Why is the Roe v. Wade Decision Still Raising Questions?

Roe v. Wade is once again being discussed. During the Senate confirmation hearing for Amy Coney Barrett, Judge Barrett was asked many questions about the Supreme Court decision that legalized abortion nationwide 47 years ago. Senator Klobuchar asked if the decision was a super precedent—a decision that should never be reviwed.

I have thought about abortion from the perspective of a woman, a mother and a nurse.

Abortion is defended as a woman’s right to choose. With the national legalization it is more than that. When abortion was made medically available and normalized, a parent was given the ability to pressure a daughter to abort a baby that might be an embarrassment to the family (as happened to one of my daughter’s friends). A boyfriend, an abuser or a pimp could more easily pressure a girl to abort an inconvenient pregnancy—releasing young men from any responsibility. The national legalization of abortion normalized the choice to kill life.

A friend of mine learned that the child in her womb had a genetic defect. She was pressured to abort the baby. She was “encouraged” multiple times by her doctor and refused. She gave birth and honored the life of that child.

In 1999 I wrote an article for a nursing journal about another woman who went against the current of medical opinion. The baby in her womb had been diagnosed with a major deformity. She carried the baby to term and was able to care for her child for a month, loving him until he passed away.

Five years ago I wrote a blog post about a patient of mine who experienced a pregnancy loss and the way that the nursing staff honored that baby’s life. Here is a portion of that article.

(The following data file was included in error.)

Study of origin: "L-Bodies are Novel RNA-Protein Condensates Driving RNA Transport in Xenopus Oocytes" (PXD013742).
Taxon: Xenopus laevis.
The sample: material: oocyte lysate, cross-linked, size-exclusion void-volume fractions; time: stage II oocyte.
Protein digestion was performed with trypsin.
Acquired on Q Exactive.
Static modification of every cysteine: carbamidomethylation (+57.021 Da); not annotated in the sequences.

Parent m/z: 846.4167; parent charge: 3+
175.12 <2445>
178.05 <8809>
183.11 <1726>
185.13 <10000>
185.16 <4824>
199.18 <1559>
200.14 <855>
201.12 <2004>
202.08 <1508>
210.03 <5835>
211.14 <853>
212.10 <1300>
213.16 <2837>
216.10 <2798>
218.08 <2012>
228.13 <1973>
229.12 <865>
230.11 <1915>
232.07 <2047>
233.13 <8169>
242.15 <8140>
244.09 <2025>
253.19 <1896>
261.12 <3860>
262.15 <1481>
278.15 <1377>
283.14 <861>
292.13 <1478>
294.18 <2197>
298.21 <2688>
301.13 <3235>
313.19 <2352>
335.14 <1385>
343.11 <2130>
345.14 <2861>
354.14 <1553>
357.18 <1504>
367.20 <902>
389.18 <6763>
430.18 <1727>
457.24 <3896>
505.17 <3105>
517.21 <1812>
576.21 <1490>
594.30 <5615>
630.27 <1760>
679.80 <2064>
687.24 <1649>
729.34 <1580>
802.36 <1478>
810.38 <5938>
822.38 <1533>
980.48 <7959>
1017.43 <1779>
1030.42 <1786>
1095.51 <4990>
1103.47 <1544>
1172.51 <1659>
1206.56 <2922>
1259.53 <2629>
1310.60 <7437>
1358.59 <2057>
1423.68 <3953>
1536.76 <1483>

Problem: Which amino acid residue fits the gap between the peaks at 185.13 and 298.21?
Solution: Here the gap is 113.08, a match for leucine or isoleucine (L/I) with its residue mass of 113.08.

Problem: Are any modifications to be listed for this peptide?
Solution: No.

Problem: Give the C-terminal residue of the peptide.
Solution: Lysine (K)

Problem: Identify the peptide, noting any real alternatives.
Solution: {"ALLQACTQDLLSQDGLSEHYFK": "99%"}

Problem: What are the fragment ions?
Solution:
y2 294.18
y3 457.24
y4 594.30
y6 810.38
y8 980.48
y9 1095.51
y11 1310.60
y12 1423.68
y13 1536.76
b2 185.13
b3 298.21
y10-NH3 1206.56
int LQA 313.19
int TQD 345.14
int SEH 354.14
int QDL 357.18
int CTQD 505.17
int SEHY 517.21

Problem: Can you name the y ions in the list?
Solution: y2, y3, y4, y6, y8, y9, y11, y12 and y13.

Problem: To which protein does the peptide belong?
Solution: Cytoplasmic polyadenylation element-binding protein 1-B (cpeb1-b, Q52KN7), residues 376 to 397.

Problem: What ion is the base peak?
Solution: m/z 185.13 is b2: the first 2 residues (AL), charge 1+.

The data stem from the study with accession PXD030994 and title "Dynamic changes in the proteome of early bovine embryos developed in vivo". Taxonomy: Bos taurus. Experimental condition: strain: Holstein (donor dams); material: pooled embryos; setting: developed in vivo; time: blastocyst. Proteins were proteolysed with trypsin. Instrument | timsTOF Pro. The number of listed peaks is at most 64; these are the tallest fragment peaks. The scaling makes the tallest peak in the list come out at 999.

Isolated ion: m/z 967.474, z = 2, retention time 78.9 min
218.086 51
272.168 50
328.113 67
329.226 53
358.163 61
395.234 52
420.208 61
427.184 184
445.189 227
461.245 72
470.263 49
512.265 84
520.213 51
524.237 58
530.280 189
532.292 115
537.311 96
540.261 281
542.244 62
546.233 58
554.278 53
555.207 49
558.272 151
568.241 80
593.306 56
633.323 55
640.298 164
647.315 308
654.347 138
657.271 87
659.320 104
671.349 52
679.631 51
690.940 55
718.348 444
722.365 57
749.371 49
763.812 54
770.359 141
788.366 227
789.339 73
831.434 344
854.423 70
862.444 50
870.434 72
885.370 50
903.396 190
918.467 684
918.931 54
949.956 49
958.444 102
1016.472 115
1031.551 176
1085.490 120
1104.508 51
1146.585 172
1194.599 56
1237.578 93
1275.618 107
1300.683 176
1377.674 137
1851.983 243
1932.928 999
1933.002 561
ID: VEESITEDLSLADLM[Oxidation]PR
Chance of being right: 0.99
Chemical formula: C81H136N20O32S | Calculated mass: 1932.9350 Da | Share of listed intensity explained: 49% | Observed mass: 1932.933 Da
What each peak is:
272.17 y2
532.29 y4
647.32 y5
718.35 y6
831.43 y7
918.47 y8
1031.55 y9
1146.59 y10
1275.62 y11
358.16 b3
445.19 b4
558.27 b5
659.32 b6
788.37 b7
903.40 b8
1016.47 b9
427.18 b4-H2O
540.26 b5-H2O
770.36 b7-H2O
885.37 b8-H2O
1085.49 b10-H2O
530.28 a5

I recalled an experience that I had as a nurse in the hospital. My patient experienced a miscarriage. At sixteen weeks gestation, the infant had died in the womb. The mother had experienced wrenching physical and emotional pain as she labored. She had moaned, tossing and turning in bed. As her nurse, I had given morphine ordered by the doctor, but it had not covered the pain. After eight exhausting hours the body of the tiny girl baby was delivered.

We wrapped the baby in a blanket and after the mother held her, I made the memorial card. I held the tiny feet gently, applied ink and made footprints on the bereavement card—a memorial to the life of a baby girl and one aspect of bereavement care provided at the hospital.

At the nurse’s station, a doctor was explaining various medications that he had used to abort pregnancies.  He talked about the abortion process and it struck me that women going through abortion may have experienced the same misery that I had just witnessed.   The difference was that they did not receive bereavement care.  Women went home from the hospital or clinic quietly. The experience may have been traumatic and done in secret.

Although some celebrities have said that they are proud of their abortion, many women carry emotional and spiritual wounds. The group, Silent No More, testifies about the long lasting pain of abortion.

There is a deep sense among many people that the quick fix offered by abortion is not right or good.

The Wall Street Journal (10/16/2020) quoted Judge Barrett’s response to Senator Klobuchar’s question about a super precedent. “I’m answering a lot of questions about Roe, which indicates that Roe doesn’t fall into that category”.

The images of the developing infant are courtesy of Creative Commons through this license.

Seven Gutsy Women

Our pastor has begun a series of messages from the book of Exodus and he pointed out the strong women mentioned in the first two chapters of this book.